Picture this, you enter a world where the overprivileged are seen as victims while those at the bottom due to forms of unseen and unmentioned oppressions are regulated as nothing more than “problems”. The oppressed is screaming for justice and fairness, but the mainstream largely doesn’t buy it because the oppressed cannot afford it. While at the same time, those with privileges are given a chance to speak. They are respected and protected so much that they become poster children for dignity and humanity so much so that society will not hold back in assisting them by all means.
This may sound like a scenario you would see in an episode of The Twilight Zone, but this is not a television show. It is real. It is happening as you read this, and will likely continue when you leave this page.
For some, people who basically have the entire world handed to them on a silver platter, it is still tough as hell for them when they don’t get what they want even when they truly don’t deserve it. Take for instance Abigail Fisher a 23-year-old who is suing the University of Texas. Her problem is that they didn’t accept her application to get in. Therefore, she and her backer Edward Blum concluded what so many whites these days accuse of when they didn’t get accepted into a college or promoted to a higher position, affirmative action.
Whites, especially those on the right, cry and moan when their applications into obtaining more privileges are turned down. Their usual explanation is that people of color was selected over them. Their fragile egos crack into a zillion pieces when they bellyache how they believed they are more “qualified” as opposed to the “other” people. What’s the blame for this? Affirmative action.
It’s never hinted that the people of color earned their spot. The stereotype of inbred colored laziness and disqualification always come with the frustrations that come from the suspicions of affirmative action. They don’t even think that maybe it was them who was lazy or incompetent.
Getting back to Fisher v. University of Texas. The case is being weighed by the Supreme Court, which means she must have some pull behind to take it this far. Even so, Fisher’s push to fight this case is flaky and not just because that affirmative action largely helps white women, in which she is one.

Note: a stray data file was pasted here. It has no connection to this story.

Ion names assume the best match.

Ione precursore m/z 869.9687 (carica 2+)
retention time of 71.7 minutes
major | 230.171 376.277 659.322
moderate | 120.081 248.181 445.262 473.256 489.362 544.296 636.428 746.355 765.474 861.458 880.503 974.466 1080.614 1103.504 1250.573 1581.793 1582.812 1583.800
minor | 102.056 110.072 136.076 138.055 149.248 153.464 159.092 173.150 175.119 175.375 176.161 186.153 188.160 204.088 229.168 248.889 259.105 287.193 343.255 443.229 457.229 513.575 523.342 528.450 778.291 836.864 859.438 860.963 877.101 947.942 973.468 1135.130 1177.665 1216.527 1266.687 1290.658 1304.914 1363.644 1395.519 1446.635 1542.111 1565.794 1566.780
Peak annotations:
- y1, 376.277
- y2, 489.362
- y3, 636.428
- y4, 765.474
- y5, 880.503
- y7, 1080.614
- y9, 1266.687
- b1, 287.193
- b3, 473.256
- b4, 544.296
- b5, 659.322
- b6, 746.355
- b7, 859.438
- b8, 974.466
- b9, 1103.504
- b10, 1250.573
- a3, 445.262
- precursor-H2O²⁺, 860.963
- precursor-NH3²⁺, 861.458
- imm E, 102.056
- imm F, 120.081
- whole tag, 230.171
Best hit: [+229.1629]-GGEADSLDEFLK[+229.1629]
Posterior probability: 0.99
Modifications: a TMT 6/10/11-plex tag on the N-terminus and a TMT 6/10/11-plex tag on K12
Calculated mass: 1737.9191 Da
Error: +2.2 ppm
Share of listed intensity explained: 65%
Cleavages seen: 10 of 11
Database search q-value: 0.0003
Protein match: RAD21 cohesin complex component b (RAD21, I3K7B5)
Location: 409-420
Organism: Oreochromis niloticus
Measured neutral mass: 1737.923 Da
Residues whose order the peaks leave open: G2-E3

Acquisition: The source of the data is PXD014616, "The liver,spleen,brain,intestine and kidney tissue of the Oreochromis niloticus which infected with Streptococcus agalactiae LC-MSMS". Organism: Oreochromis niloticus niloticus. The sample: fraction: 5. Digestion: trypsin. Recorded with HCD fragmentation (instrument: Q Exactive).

One might assume that Ms. Fisher was one of the top students of her class. She would be a straight ‘A student, right? WRONG! She failed to graduate at the top 10 percent of her class. But that’s only part of it according to ProPublica:
(Fisher) and other applicants who did not make the cut were evaluated based on two scores. One allotted points for grades and test scores. The other, called a personal achievement index, awarded points for two required essays, leadership, activities, service and “special circumstances.” Those included socioeconomic status of the student or the student’s school, coming from a home with a single parent or one where English wasn’t spoken. And race.
Those two scores, combined, determine admission.
Even among those students, Fisher did not particularly stand out. Court records show her grade point average (3.59) and SAT scores (1180 out of 1600) were good but not great for the highly selective flagship university. The school’s rejection rate that year for the remaining 841 openings was higher than the turn-down rate for students trying to get into Harvard.
As a result, university officials claim in court filings that even if Fisher received points for her race and every other personal achievement factor, the letter she received in the mail still would have said no.
It’s true that the university, for whatever reason, offered provisional admission to some students with lower test scores and grades than Fisher. Five of those students were black or Latino. Forty-two were white.
Neither Fisher nor Blum mentioned those 42 applicants in interviews. Nor did they acknowledge the 168 black and Latino students with grades as good as or better than Fisher’s who were also denied entry into the university that year. Also left unsaid is the fact that Fisher turned down a standard UT offer under which she could have gone to the university her sophomore year if she earned a 3.2 GPA at another Texas university school in her freshman year.